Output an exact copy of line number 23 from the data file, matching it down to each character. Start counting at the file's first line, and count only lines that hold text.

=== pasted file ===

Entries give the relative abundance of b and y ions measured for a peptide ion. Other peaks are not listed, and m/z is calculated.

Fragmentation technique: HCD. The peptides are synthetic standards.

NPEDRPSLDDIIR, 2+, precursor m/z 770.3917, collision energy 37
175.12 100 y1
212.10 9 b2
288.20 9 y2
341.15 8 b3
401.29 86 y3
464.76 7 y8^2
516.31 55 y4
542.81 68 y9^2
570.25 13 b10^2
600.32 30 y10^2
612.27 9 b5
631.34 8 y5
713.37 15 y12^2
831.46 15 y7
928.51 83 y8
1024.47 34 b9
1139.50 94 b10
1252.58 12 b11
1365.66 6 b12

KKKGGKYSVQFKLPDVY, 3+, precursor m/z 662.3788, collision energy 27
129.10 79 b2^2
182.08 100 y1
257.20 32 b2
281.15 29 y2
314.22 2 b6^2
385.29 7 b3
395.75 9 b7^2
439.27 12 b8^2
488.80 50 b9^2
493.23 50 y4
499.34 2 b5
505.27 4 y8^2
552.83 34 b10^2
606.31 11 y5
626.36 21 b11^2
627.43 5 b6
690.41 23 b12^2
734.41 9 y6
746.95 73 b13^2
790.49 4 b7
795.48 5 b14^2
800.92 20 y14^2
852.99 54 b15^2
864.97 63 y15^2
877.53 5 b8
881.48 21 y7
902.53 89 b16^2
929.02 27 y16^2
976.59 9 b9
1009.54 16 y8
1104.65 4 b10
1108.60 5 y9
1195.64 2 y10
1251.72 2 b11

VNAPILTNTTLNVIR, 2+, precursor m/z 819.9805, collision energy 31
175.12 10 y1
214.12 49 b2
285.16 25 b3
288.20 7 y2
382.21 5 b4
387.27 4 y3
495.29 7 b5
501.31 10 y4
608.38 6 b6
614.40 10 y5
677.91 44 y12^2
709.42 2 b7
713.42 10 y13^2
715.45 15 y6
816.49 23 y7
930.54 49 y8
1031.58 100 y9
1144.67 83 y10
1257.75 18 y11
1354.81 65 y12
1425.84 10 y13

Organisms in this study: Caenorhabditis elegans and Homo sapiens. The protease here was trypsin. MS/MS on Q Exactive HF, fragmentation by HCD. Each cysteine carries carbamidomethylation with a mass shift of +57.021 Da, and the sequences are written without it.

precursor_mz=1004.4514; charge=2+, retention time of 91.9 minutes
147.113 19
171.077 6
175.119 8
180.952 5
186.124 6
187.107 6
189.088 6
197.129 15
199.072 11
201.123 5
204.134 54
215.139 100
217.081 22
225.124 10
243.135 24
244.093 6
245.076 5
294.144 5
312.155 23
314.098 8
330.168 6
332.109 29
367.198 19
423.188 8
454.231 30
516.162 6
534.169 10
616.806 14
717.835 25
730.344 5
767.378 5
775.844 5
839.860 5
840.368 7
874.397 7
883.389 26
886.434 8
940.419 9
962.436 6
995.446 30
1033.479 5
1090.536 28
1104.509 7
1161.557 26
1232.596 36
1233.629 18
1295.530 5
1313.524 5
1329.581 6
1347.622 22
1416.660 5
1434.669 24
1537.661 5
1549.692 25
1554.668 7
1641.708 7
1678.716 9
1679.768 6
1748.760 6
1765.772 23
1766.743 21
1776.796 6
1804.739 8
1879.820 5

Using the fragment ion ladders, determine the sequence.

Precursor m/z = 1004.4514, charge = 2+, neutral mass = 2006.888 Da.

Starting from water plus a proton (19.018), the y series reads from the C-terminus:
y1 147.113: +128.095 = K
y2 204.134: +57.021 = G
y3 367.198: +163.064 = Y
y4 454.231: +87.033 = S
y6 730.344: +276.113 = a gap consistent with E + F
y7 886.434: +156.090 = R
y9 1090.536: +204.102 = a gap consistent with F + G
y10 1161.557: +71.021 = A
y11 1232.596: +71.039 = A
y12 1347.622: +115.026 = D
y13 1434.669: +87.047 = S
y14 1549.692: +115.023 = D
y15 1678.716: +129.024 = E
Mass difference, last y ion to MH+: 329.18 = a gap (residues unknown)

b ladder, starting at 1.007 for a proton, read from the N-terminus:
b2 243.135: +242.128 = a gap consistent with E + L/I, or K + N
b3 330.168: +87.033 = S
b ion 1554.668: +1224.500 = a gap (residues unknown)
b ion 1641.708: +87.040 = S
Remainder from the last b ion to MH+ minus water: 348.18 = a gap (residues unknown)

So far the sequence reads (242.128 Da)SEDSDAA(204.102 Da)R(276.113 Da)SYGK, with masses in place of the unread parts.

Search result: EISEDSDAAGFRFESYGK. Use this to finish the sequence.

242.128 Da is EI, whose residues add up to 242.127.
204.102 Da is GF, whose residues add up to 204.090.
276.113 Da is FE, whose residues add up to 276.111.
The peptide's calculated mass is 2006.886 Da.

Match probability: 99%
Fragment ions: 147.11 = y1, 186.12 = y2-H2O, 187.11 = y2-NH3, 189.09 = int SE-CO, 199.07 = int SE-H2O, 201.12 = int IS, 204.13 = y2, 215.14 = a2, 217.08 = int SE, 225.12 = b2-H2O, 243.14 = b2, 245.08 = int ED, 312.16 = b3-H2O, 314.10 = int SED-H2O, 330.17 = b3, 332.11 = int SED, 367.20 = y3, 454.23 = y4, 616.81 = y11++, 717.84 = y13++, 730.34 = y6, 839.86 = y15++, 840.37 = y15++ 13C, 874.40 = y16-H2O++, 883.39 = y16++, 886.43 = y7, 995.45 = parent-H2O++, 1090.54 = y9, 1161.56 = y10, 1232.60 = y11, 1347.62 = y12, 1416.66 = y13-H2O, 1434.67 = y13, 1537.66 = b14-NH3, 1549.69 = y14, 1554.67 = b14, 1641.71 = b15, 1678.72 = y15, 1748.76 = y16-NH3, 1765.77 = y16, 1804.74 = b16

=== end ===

KKKGGKYSVQFKLPDVY, 3+, precursor m/z 662.3788, collision energy 27